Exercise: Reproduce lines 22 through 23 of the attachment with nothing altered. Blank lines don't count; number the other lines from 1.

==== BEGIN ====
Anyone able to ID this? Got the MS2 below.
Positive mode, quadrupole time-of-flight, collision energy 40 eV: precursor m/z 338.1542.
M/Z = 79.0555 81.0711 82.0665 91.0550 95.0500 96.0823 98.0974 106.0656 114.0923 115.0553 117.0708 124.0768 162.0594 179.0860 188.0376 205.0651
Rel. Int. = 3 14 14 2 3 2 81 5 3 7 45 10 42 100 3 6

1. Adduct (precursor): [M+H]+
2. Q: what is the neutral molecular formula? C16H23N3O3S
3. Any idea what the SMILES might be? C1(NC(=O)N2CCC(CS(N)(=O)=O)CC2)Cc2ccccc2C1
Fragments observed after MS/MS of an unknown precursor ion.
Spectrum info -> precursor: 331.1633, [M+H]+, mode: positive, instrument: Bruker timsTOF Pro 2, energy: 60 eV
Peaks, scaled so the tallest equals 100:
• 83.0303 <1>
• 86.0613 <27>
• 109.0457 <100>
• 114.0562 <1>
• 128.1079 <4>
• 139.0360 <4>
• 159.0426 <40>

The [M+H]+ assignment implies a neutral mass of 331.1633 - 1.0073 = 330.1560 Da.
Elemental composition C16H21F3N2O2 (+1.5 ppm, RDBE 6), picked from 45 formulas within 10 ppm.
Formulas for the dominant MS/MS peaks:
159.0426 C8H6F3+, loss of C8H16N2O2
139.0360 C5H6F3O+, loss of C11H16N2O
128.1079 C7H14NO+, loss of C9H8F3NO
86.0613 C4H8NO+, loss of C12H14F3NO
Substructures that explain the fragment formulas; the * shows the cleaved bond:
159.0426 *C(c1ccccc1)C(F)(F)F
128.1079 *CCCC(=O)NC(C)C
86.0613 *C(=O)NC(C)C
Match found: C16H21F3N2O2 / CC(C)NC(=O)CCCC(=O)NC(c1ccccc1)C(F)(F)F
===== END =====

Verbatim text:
139.0360 C5H6F3O+, loss of C11H16N2O
128.1079 C7H14NO+, loss of C9H8F3NO